OAKLAND, Calif. -- The Red Sox are planning to have an addition to their starting rotation by Monday, which is the trading deadline. Theo Epstein strikes again? That could well happen , but in this case the face is familiar, the jumbo-sized body even more so.
Sox manager Terry Francona all but came out yesterday and confirmed that 43-year-old David Wells will eschew a rehab start, pass ``Go," and proceed directly to a turn in the rotation. That's how satisfied the Sox are with his progress.
``He'll throw a side, and after that, we're still up in the air a little bit . . . but the next couple of days we'll get it all ironed out," Francona said.
``I've already talked to Boomer about this, to make sure we're all on the same page.
``I don't want to speak ahead of myself, but he threw the ball really well yesterday and I say this respectfully, he's kind of a freak of nature. The [expletive] can come out there and throw strikes. He gets out of bed, has a beer, whatever, he can throw strikes. I'm not too sure we're interested in him getting out Triple A guys. I'd rather him get big-league hitters out. If we didn't think he could do it, we wouldn't ask him to.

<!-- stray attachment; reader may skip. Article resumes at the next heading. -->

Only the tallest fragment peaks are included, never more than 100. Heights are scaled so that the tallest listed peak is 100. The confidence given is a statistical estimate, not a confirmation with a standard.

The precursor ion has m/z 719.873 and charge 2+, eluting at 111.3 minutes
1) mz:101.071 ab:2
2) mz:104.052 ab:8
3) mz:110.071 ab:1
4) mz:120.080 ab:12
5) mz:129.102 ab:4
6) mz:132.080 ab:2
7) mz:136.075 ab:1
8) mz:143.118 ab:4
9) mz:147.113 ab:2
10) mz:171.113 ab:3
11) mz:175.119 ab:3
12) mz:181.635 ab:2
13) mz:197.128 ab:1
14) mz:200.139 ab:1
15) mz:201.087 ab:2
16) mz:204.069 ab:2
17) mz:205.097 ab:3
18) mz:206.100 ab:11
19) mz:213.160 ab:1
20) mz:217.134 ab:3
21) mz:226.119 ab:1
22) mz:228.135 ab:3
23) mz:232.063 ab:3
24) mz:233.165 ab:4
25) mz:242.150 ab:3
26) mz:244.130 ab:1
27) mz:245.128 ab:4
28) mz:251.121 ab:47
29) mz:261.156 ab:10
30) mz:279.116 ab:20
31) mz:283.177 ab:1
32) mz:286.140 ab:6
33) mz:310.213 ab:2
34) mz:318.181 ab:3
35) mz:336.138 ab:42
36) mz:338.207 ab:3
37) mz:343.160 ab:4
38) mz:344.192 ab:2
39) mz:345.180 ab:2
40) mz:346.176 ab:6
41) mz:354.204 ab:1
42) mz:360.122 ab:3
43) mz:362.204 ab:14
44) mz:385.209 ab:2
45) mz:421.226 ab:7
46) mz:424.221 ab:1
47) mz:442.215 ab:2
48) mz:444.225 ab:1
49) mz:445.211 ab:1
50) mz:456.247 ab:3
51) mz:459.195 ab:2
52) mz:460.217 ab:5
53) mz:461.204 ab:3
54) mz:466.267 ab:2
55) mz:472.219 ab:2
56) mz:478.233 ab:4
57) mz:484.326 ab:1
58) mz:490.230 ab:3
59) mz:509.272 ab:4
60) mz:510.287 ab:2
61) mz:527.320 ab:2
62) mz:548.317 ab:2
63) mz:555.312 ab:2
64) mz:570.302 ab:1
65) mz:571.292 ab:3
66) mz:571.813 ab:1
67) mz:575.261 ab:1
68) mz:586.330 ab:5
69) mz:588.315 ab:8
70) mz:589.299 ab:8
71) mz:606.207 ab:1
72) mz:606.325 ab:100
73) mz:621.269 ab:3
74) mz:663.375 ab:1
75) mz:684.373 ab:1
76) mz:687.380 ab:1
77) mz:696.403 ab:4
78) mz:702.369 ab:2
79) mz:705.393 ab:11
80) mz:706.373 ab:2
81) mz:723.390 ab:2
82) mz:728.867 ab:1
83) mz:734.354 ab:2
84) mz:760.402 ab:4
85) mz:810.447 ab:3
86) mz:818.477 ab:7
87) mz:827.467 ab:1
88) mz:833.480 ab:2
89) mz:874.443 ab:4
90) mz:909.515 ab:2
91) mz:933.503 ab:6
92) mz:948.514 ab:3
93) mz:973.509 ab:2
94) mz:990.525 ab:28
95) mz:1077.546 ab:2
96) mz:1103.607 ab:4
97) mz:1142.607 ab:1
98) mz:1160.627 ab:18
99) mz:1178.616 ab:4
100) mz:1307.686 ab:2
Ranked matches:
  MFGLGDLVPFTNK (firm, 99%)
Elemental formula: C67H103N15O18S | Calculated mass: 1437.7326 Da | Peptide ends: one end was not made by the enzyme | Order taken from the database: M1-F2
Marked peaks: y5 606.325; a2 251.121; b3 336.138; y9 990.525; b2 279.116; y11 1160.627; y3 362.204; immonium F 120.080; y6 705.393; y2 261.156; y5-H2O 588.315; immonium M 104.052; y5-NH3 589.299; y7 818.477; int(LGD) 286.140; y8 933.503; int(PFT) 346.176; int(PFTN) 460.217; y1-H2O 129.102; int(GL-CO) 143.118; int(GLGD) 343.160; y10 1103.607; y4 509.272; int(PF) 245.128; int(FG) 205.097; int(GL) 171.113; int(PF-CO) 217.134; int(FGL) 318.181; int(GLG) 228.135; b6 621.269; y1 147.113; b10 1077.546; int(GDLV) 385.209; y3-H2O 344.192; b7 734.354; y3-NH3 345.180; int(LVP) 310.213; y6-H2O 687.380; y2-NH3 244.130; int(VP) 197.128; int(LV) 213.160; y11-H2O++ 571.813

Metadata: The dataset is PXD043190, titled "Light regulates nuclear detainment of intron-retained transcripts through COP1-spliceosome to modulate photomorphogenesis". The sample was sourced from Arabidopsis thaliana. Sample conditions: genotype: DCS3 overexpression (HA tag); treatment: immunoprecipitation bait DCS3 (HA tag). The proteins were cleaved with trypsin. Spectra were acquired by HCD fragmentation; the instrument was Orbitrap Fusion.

``We'll see how the week goes. He's busted his rear end to get back, and I'm not in the mood to hold him back. I think we're all on the same page about that. I talked to Theo a bunch, so we'll see how it plays out. If [Wells] comes in and thinks he needs it, we'll do it. We'll see how it goes."
Wells has an aversion to making minor league tuneups, but Francona insisted that in this case, he would do it if he felt it necessary. ``He's matured about it," said the manager.
Wells is not commenting to print reporters.
Is there imminent movement on the trade front?
If so, Francona maintains he hasn't gotten the message. He said when he spoke with Epstein, who is not on the West Coast trip, the general manger said, ``I'm busy." Said Francona: ``I'm sure they're covering all their bases."
The deadline is 4 p.m. Monday. Wily Mo Peña, examining a reporter's notebook before the game, flipped through the pages and said: ``Does it say I'm going to be traded in here?"
A new name tossed into trade speculation last night was Padres setup man Scott Linebrink, but Linebrink is so valuable to San Diego it seems unlikely the Padres would move him.
With his second single last night, Mark Loretta
became the third big-leaguer with 100 singles this season, behind the Mariners' Ichiro Suzuki
(122) and the Cardinals' David Eckstein
(103). With the Padres in 2004, when Loretta posted career highs in batting average (.335) and hits (208), Loretta finished tied for fourth in the National League in singles, with 143.
Jermaine Van Buren has not pitched since the Sox summoned him from Pawtucket July 18 for his fourth stint with the club. On top of that, the nameplate over his locker upon his arrival here read ``Van Burren."
Kyle Snyder, who pitched the opener of this six-game trip and was credited with the win in a 9-4 victory over the Mariners last Friday, will serve as bookends to the Sox' first trip to the West Coast. He'll face Dan Haren (6-9, 4.02 ERA) this afternoon in the trip's finale.